"How Romney and Republicans Can Win Libertarian Votes" is produced by Meredith Bragg and Nick Gillespie, who also narrates.
About 2 minutes. Scroll below for downloadable versions and subscribe to Reason TV's YouTube channel to receive automatic notification when new material goes live.
This video is based on an article that originally ran at Reason.com on August 30, 2012.
Mitt Romney is running even now with President Barack Obama in most polls, but all indications suggest this is going to be a tight race. The GOP ticket is going to need every vote it can scrounge up.
Even - and especially - from those of us who are independent, libertarian voters who prize "free minds and free markets." As can be seen from its treatment of Rep. Ron Paul (R-Texas) at this year's Republican National Convention in Tampa, the GOP establishment doesn't care much for small-government types until it absolutely has to. Which it does, at least in this election.
Here are three ways Romney, Ryan, and the rest of their party-mates might win over at least some of the 10 percent to 15 percent of libertarian-minded voters who want exactly the same thing the GOP says it stands for: sharp reductions in the size, scope, and spending of the federal government.
1. Get serious about cutting spending.
Democrats and Republicans alike pay lip service to cutting spending, but the GOP's entire identity is predicated on the notion of smaller government.
If Romney wants to carry libertarians, he needs to start talking about cutting the actual year-over-year totals that taxpayers shell out for big-ticket items such as Social Security, Medicare, and defense. Outlays on Medicare alone have risen over 75 percent in inflation-adjusted dollars since 2001 and Romney's calls for "preserving and protecting" Medicare makes a mockery of the idea that the GOP will be fiscally responsible with Mitt in the White House.
Indeed, even Paul Ryan's much-celebrated budget plan would increase annual spending by more than $1 trillion in 2022 compared to what we're spending annually now. That's an echo of Obama's own awful proposal (which would spend $2 trillion annually in a decade).
2. Get serious about bringing home the troops.
Defense spending is up more than 70 percent in real terms in the 21st century and everyone is tired of us trying to be the world's policeman. Libertarians believe in a strong national defense but, like the majority of Americans, they don't believe that endless wars like the ones in Iraq and Afghanistan will either make us safer at home or bring peace to foreign lands.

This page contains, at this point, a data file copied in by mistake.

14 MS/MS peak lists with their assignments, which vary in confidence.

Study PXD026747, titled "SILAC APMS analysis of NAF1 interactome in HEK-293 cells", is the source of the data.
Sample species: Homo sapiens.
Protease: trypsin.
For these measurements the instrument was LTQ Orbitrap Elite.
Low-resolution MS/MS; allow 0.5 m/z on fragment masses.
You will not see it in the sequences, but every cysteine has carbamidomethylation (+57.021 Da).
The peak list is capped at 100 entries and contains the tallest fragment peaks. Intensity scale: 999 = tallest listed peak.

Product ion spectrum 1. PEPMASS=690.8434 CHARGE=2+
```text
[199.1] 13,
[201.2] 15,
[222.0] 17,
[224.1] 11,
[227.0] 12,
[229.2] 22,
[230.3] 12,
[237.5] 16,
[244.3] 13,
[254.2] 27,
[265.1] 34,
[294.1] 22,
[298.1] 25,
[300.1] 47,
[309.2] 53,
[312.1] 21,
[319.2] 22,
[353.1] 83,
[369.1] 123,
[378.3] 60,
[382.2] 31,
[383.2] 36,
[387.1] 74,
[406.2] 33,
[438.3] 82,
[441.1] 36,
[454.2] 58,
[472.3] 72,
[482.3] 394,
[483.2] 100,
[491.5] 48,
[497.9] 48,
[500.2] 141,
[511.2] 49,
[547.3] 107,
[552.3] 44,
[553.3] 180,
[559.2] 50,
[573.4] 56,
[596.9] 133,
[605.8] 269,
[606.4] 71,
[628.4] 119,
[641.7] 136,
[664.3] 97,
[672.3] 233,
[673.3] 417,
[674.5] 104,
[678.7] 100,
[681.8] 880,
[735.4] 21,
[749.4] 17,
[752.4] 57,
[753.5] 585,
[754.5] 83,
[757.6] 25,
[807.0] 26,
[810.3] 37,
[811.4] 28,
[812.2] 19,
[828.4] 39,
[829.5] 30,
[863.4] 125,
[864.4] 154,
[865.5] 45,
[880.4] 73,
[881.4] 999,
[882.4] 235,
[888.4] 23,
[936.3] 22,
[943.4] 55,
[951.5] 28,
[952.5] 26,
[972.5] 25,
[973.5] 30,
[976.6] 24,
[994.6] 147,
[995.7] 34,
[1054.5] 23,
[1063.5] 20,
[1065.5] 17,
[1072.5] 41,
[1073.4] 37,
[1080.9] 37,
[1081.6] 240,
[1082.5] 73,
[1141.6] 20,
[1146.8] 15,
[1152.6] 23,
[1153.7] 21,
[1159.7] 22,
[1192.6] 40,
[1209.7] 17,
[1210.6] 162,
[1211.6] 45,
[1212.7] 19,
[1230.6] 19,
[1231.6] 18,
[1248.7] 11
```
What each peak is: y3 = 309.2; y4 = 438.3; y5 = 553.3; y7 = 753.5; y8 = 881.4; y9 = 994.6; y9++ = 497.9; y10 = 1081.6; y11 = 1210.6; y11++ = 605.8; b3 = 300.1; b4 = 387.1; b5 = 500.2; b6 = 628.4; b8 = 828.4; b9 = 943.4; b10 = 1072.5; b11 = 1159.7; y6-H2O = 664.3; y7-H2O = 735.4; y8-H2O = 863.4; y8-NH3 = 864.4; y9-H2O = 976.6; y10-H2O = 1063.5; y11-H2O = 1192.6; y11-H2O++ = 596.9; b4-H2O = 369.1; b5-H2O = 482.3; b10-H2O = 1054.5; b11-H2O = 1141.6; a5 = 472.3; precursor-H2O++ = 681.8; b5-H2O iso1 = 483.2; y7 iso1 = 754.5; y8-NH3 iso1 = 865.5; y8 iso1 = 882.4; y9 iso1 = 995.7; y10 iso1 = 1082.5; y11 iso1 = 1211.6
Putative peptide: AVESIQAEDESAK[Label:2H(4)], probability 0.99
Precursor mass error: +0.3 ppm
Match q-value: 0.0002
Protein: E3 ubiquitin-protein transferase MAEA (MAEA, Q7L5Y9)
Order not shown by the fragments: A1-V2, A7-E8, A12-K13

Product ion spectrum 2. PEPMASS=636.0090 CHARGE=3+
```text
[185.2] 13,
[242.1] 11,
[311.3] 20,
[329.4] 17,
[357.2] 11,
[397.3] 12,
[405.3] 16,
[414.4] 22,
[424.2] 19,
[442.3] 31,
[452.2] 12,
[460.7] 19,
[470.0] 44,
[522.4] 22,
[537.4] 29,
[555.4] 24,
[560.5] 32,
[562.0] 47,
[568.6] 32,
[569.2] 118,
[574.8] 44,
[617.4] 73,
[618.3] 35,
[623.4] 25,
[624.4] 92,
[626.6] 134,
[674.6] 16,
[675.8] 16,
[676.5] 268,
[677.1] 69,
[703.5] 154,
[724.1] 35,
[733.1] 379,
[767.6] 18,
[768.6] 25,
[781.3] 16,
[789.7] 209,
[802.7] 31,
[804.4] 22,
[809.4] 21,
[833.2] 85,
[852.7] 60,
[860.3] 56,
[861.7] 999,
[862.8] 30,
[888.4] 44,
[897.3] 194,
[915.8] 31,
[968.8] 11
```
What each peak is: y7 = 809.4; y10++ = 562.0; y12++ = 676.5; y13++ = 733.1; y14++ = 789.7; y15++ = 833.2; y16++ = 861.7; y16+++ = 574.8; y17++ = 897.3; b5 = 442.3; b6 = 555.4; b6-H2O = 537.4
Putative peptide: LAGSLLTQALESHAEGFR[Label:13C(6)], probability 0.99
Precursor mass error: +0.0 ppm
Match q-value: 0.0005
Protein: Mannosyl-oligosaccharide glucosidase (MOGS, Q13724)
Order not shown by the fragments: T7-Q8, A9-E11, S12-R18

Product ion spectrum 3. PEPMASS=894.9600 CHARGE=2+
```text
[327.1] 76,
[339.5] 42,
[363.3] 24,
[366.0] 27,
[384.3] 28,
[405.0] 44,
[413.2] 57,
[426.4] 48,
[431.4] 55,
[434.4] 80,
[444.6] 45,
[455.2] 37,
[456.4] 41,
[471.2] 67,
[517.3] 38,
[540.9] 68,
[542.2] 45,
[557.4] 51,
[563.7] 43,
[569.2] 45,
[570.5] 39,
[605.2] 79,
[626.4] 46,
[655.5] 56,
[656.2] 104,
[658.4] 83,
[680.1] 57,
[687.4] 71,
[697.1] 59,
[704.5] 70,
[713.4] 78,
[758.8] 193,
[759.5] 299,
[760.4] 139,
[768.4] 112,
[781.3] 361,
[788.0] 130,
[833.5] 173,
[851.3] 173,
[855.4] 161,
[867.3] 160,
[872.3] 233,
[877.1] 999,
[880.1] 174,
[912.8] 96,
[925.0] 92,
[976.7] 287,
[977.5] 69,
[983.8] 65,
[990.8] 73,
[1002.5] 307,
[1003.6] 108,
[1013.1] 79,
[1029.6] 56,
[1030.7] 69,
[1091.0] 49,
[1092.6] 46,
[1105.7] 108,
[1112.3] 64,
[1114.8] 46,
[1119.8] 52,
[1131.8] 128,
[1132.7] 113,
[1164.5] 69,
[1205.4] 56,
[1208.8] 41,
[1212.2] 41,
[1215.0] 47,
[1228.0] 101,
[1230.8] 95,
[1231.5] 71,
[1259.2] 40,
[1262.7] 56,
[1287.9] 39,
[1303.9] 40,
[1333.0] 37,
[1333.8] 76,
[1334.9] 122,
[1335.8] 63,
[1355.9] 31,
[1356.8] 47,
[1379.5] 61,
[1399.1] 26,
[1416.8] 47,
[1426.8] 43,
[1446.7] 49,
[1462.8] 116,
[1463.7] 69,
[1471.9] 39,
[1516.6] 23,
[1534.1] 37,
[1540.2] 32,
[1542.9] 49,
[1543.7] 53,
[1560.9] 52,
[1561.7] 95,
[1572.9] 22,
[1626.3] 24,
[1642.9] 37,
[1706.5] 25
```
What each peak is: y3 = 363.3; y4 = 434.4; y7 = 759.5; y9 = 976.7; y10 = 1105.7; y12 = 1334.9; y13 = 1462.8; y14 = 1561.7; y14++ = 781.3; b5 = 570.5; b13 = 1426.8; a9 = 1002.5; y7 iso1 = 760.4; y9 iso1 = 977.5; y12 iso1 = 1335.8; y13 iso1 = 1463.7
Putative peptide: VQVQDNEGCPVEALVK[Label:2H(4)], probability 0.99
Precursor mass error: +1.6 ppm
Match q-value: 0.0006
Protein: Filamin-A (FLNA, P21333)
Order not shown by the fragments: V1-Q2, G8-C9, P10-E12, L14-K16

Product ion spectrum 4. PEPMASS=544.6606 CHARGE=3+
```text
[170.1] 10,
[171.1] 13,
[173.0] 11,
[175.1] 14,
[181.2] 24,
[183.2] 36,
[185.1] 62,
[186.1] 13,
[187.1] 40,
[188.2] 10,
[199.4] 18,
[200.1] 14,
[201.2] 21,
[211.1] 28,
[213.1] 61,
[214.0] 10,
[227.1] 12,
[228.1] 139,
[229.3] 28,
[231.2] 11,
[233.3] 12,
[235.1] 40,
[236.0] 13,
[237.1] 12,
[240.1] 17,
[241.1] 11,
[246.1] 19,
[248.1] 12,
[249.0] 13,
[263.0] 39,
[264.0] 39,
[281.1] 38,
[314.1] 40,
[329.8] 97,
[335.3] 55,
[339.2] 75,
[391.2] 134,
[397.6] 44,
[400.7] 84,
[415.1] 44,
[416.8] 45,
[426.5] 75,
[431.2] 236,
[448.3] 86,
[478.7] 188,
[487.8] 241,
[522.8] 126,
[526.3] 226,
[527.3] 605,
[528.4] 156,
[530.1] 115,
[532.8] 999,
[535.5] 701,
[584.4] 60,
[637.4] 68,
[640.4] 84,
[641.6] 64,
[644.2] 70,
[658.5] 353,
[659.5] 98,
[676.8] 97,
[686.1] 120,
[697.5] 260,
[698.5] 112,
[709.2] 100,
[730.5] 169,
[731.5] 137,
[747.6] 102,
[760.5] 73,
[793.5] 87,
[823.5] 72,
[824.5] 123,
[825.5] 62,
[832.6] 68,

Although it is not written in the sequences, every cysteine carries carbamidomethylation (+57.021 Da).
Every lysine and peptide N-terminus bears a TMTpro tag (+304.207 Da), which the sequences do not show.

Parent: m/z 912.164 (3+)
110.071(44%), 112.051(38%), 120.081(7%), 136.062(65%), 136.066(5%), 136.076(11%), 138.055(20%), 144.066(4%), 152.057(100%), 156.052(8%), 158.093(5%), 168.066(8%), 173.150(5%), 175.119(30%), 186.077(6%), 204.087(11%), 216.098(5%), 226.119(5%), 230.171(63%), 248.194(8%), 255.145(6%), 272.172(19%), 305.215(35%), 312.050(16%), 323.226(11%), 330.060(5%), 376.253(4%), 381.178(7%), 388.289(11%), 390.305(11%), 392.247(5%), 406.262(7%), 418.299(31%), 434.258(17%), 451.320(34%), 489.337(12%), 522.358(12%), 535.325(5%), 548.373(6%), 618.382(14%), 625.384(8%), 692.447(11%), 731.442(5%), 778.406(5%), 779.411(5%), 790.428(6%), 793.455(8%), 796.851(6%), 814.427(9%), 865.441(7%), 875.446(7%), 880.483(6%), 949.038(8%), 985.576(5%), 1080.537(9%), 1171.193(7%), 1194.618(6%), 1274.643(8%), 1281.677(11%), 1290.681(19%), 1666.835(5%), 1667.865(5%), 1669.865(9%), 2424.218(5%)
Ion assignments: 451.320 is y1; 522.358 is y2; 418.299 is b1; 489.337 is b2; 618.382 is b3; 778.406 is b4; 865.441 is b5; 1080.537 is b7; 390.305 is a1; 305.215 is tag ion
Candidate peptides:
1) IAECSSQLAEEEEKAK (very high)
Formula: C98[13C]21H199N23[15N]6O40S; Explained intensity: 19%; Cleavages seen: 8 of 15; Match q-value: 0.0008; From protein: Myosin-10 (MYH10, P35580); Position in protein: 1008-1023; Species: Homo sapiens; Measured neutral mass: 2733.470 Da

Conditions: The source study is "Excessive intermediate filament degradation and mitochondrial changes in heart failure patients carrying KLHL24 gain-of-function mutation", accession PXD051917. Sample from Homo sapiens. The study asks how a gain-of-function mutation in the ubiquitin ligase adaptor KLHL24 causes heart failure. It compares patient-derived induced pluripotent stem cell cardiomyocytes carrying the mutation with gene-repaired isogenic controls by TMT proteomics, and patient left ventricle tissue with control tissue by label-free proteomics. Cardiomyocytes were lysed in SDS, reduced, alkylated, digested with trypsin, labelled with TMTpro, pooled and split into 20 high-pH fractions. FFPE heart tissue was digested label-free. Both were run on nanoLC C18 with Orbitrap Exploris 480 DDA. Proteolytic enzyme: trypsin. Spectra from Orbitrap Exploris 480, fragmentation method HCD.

Romney needs to tell the Pentagon what he told countless businesses while working at Bain Capital: Do more with less.
3. Get serious about staying out of personal lives.
Many people rightly fear that Republicans want to sharply curtail reproductive freedom, expand the drug war, ban whatever they consider pornography, and treat gays and lesbians as second class citizens. Romney needs to make clear that his limited government philosophy means the feds shouldn't be intervening in the private lives of individuals unless it's absolutely central to the survival of the nation. Nobody's asking for lifestyle approval, they just want to make sure Romney and the Republicans will respect our right to be left alone.
If Romney, Ryan, and the GOP want to win the libertarian vote - and hence win in November - they should acknowledge that the memory of George W. Bush and his big govenment ways – not to mention a great LP candidate in former New Mexico Gov. Gary Johnson - means they've got their work cut out for them, no matter how genuinely awful Barack Obama has proven.
Romney and the Republicans will have to do something that's almost unthinkable in politics: They will need to actually live up to what they say they stand for.